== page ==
Things aren’t looking too bright for banks. This time, it’s HSBC Holdings plc (HSBC) in the limelight. After the British bank recorded a 12% drop in third-quarter earnings, its stock fell by 3%.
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Adding more salt to the wound… while analysts expected pre-tax profits to jump by 16% year over year, they only rose by a measly 2%, hitting $4.6 billion.
So who’s to blame? The bank suggests that higher costs (which rose as much as 6%) are the culprit.
And now, the bank has to put cash away for settlements in three different areas. Let’s look at the damages…
First, over $500 million is going out the window for misspelling loan insurance in Britain. Then, about the same amount has to be coughed up to cover fines for “allegedly” misspelling U.S. mortgage-related securities. Group those with an additional $378 million for potential fines linked to an investigation in the rigging of currency markets.
Despite all of the financial hits, HSBC is still a long-term winner, at least, according to Dominic Elliott (of Reuters Breakingviews).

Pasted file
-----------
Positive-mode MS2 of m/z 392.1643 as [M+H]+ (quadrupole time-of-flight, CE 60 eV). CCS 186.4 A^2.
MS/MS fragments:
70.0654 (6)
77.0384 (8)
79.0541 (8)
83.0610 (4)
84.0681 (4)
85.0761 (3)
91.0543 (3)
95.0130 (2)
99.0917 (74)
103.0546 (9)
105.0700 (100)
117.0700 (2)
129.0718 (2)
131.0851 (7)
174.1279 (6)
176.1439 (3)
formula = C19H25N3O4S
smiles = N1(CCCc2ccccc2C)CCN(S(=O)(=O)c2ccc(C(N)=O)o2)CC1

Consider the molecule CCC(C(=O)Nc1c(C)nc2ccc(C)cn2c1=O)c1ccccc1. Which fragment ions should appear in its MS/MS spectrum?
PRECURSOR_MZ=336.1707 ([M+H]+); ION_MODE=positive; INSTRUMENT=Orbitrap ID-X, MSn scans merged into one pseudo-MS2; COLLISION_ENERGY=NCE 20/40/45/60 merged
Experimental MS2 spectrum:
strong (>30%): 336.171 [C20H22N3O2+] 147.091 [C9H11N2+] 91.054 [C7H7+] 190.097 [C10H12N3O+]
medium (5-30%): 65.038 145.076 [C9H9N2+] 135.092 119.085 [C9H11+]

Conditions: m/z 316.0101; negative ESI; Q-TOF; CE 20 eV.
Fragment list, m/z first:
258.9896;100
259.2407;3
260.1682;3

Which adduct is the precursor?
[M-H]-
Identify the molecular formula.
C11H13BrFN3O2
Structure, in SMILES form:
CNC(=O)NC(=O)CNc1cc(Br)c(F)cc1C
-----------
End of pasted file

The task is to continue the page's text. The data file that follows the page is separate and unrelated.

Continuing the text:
As he puts it: “It’s still got those huge risks that ‘too big to fail’ institutions have, but on the other hand, it has done better in some of its businesses than a lot of the other competitors. In Hong Kong, impairments were down a lot less than some of the other banks have seen, and so it looks as though it’s got a fairly good balance in terms of businesses, and that should be a factor that helps it over the years.”
While things look promising for HSBC in the long haul, the same can’t be said for Standard Chartered (STAN.L), its competitor. It’s facing a U.S. investigation for more potential U.S. sanction violations linked to alleged dealings with Iran.
As if the $670 million it coughed up for U.S. authorities in 2012 over breaches wasn’t enough… the latest just adds to an ongoing headache for Peter Sands, Standard’s Chief Executive.
Ahead of the tape,
Stocks Research Team